The Universality of Vitality

June 30, 2016

The Universality of Vitality

When we started writing Creating the Vital Organization, we were repeatedly struck by a simple fact: While organizations must be driven by unique strategies, the underlying principles outlined in the book are universal—equally applicable to a variety of organizations whether they are global powerhouses, not-for-profit organizations, solo practitioner medical practices, or even many governmental entities.  

The reason for this is clear: Any organization will fail if it does not balance both driving current performance (effective execution of day-to-day operations of producing goods or services) with building future potential ( renew to remain relevant). No matter what the differences are between various organizations, in order to thrive over the long-term they must understand these pursuits, which are the yin and the yang of vitality. As you may have read in our previous blog, Vital organizations are ones that manage the inherent tension between current performance and future potential, using the cash flow or other resources generated by current performance to support investments in future potential, which, despite inevitable trials and errors, are needed to create new successful products or services when eventually incorporated back into current performance.

Consider a small nonprofit: Mission-driven organizations, while not looking to maximize profits, face the same challenges as corporations, even though their cash flows may be generated by donations or grants. How do these organizations stay relevant in an increasingly competitive and often evolving space? Like for-profit corporations, it is not enough for a nonprofit to rely solely on what currently works, because eventually, environmental pressures—whether brought forth by competing nonprofits, politics, natural disasters, new technologies, changing behavior patterns, or something else—will require the organization to adapt and respond. Even large nonprofits with fairly self-sustaining endowments, such as the Ford Foundation, must focus efforts on balancing their current performance with future potential to stay relevant.

Here’s a current challenge facing the non-profit world: More and more, people are offering organizations contributions that are earmarked for certain things—targeted or non-discretionary giving. For example, people often donate to the Red Cross after a natural disaster, with the stipulation that the money go to helping relief efforts for that specific disaster. The Red Cross is not free to decide whether the money might be better spent elsewhere, as they can when they receive discretionary funds. Nonprofits must explore ways to fundraise that meets their overall needs while maintaining a donor’s desire for control. This is a future potential challenge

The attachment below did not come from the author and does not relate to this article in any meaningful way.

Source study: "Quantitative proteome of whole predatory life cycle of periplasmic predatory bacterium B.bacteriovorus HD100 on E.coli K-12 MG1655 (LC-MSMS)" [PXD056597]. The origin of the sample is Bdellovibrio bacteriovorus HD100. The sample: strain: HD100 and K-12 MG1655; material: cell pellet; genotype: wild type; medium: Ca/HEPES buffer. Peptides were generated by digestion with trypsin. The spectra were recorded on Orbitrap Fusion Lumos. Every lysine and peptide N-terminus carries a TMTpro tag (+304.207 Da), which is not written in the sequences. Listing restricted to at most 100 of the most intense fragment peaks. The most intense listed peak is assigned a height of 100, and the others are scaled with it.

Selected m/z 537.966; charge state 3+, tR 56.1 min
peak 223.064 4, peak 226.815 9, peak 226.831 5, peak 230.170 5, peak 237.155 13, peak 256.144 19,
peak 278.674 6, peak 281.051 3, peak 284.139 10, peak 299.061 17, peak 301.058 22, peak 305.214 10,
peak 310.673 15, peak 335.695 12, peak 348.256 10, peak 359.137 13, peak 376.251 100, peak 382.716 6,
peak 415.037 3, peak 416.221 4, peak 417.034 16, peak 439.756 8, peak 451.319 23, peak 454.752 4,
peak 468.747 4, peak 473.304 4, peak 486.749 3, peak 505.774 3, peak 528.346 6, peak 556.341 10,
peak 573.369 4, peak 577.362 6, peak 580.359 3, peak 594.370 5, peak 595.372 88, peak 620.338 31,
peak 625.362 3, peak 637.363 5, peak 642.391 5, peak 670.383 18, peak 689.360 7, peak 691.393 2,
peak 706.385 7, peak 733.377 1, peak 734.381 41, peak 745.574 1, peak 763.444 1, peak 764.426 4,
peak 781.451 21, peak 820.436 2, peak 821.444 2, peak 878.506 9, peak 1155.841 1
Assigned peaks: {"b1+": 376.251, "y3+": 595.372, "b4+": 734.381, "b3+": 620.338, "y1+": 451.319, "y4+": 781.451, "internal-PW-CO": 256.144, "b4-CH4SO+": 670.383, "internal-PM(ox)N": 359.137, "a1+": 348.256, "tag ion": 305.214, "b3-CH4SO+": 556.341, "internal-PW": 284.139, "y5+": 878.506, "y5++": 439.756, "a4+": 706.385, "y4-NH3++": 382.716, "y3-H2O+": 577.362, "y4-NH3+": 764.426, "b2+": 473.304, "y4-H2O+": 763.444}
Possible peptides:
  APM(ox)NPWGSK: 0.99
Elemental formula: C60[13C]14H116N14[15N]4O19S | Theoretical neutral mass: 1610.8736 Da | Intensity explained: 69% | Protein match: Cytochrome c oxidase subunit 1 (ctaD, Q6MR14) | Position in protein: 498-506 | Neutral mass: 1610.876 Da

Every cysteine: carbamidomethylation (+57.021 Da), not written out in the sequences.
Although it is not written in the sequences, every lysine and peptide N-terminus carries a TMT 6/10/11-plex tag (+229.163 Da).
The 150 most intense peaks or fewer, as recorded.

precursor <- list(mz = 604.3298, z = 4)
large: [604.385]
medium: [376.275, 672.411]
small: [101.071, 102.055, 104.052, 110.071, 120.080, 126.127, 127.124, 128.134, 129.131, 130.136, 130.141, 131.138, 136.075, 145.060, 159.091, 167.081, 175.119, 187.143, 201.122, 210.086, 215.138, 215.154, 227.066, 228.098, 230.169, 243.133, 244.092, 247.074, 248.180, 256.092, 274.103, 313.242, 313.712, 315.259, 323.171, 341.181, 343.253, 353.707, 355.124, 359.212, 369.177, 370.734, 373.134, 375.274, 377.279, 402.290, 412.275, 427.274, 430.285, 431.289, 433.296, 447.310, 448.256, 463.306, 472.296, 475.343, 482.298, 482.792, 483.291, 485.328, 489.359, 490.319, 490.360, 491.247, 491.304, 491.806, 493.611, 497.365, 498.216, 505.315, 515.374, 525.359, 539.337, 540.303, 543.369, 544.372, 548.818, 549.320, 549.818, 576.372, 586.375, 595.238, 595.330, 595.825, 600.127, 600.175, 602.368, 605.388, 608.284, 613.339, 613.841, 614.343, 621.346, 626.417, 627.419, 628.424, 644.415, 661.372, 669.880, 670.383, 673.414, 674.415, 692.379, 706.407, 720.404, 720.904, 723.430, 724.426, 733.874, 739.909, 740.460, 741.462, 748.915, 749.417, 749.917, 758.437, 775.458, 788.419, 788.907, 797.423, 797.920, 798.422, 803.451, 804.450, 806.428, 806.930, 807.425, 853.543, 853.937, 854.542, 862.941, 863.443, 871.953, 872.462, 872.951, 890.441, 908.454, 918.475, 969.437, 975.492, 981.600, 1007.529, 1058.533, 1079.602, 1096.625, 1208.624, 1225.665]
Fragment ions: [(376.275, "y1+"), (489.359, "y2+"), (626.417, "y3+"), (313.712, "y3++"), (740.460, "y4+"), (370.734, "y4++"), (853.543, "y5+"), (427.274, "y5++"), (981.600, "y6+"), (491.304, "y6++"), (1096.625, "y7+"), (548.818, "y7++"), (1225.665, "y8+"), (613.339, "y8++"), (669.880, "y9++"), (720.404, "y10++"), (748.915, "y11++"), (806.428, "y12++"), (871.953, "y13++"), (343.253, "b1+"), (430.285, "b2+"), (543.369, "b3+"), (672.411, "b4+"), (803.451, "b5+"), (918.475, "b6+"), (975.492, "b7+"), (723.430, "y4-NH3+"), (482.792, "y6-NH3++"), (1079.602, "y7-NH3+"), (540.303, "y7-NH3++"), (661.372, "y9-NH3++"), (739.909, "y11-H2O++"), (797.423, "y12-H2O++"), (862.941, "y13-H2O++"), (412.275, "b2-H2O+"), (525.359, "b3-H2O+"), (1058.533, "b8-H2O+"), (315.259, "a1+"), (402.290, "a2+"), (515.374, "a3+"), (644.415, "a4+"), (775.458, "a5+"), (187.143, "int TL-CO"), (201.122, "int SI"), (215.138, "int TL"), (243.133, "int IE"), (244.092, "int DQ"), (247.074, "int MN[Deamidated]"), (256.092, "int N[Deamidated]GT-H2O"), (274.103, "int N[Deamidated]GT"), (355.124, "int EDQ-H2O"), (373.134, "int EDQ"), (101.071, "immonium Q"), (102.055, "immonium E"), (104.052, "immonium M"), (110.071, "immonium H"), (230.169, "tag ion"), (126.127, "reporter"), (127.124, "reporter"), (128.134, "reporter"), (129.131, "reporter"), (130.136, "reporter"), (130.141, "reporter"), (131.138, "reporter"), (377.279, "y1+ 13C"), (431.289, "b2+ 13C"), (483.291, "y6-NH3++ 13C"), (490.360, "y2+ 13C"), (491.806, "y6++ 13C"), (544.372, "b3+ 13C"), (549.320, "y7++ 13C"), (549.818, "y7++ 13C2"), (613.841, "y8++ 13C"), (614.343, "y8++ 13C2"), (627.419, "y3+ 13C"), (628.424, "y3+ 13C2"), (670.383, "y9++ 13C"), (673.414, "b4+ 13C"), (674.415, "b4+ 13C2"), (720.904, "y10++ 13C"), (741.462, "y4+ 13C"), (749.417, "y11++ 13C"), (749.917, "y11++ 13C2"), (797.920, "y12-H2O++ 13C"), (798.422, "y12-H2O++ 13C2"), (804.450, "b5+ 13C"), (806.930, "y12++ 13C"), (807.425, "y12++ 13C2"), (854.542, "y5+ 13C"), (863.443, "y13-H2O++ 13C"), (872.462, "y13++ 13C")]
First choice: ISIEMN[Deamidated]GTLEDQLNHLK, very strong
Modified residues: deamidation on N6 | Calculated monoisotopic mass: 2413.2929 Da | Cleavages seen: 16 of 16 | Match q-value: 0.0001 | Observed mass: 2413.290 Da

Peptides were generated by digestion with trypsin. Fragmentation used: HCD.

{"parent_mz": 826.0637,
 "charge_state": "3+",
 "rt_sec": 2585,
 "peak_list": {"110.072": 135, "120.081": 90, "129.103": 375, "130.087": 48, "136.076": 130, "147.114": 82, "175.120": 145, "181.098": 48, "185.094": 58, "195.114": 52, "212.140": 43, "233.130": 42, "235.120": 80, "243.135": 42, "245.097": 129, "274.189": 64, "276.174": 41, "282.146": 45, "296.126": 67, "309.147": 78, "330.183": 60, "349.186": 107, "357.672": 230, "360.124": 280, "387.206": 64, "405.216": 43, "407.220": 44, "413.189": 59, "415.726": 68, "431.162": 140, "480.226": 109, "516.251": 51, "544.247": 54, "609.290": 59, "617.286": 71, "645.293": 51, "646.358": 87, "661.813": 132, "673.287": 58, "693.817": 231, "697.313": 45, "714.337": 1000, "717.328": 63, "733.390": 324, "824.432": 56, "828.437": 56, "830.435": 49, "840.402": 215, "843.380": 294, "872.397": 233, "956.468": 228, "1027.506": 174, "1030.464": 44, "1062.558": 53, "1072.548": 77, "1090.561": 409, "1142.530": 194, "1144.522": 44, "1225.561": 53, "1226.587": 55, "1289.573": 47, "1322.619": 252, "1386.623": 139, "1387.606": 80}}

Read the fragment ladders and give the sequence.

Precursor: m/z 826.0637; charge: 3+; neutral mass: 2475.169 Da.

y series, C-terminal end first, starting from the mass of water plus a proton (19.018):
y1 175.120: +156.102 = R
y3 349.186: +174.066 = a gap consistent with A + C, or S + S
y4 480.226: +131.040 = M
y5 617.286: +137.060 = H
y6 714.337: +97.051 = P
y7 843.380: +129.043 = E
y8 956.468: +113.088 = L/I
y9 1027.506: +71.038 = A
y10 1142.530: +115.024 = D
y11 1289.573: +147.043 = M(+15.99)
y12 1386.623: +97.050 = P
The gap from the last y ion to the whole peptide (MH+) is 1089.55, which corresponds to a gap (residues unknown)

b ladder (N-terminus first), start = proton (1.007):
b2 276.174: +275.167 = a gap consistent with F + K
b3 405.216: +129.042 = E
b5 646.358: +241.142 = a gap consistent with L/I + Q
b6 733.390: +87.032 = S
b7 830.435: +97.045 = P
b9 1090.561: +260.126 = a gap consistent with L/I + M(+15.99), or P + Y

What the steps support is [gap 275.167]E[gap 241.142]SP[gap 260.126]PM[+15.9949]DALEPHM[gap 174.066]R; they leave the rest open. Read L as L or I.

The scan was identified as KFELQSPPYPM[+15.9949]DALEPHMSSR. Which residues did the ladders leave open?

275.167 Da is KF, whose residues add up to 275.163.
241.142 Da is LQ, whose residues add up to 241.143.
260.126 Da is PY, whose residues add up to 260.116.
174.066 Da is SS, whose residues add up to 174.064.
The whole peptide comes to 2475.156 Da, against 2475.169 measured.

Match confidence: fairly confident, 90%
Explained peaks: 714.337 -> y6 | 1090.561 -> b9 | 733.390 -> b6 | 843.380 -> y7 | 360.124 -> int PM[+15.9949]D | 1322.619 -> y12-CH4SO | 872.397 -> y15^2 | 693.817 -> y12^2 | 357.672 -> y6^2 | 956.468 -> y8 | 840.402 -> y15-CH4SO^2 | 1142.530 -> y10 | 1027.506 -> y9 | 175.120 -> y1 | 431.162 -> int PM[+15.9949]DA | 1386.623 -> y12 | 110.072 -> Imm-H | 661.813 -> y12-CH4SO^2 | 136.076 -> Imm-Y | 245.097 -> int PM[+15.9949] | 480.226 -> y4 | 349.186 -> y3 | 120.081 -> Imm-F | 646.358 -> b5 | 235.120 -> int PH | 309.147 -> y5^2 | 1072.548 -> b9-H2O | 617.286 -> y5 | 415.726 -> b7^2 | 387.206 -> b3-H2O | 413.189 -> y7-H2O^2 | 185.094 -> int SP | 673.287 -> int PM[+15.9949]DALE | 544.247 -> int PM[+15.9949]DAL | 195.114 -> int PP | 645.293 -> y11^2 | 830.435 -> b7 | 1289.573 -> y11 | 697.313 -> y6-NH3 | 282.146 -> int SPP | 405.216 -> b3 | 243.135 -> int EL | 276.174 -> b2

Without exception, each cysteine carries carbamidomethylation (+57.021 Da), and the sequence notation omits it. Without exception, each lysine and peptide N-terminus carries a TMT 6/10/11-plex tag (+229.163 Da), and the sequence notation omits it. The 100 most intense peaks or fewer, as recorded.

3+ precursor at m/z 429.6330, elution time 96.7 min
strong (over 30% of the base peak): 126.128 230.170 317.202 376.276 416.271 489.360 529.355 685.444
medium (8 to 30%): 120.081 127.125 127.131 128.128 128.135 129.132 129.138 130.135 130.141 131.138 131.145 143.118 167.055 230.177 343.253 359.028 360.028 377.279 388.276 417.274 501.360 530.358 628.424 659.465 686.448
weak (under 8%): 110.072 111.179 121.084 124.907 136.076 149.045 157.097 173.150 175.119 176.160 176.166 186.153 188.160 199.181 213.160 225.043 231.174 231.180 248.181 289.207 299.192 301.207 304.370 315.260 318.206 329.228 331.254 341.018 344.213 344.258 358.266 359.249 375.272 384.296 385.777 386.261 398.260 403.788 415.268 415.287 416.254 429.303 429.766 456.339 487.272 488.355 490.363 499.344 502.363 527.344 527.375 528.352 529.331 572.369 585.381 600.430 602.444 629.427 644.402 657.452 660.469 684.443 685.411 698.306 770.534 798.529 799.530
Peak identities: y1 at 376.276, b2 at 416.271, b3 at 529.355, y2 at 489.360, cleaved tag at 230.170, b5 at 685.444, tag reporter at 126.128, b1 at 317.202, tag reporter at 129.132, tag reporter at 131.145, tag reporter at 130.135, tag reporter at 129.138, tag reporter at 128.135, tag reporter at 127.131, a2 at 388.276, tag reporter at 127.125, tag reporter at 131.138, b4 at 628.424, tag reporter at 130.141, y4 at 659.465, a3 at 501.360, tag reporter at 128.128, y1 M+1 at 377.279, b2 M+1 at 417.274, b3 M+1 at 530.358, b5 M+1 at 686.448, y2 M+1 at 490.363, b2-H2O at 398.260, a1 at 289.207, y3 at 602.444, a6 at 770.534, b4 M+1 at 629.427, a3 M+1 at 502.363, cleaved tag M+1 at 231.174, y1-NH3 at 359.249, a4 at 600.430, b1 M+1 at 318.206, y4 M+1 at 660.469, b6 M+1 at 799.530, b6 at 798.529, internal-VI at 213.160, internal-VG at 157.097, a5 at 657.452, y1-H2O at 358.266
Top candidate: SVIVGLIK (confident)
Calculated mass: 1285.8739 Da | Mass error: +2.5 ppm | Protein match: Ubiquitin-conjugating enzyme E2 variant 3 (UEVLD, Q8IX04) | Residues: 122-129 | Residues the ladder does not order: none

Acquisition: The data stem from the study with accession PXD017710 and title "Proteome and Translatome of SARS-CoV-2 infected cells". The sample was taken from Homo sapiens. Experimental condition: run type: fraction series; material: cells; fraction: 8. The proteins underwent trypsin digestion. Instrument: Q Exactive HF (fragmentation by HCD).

The same holds true for small businesses, such the solo medical practitioner. In an age where many are being swallowed up by behemoth medical groups, and drowned in insurance paperwork, how does the lone doctor survive? Again, it’s a future potential challenge, as what has worked in the past is being increasingly difficult to sustain. Survival is not simply based on delivering excellent care.

Whether we are discussing large or small businesses, start-ups, educational or religious institutions, or nonprofit organizations, these issues are fundamental to the long-term survival and success of the organization. The language may be different, but underlying it all is the need to strike the balance between how to operate in the present with an exploration of how to operate successfully in the future.

As we tell our clients, this is an issue of consistency. Unfortunately, consistency is too often confused with complacency or stagnation. An organization must be consistent—reliably delivering valued products or services—to ensure long-term success. When an organization becomes complacent, resting on its laurels or assuming what has worked in the past will continue to be successful, it runs the risk of stagnation and obsolescence, and eventually, will be driven out by new competitors or marketplace changes that make the organization irrelevant. An organization that is consistent continues to deliver good products and services while always improving upon them—continuous renewal.

If this sounds challenging, that’s because it is. But it is also entirely doable. The key is a commitment to vitality, and the alignment of all the top leaders. An understanding of these principles will help ensure the long-term viability of your organization, no matter what type of organization you’re leading.

The Authors: 

OrgVitality CEO Jeff Saltzman and Scott Brooks, partner and VP are the coauthors of Creating the Vital Organization: Balancing Short-Term Profits with Long-Term Success. To gauge how well your organization practices the principles of vitality, visit their free online assessment center at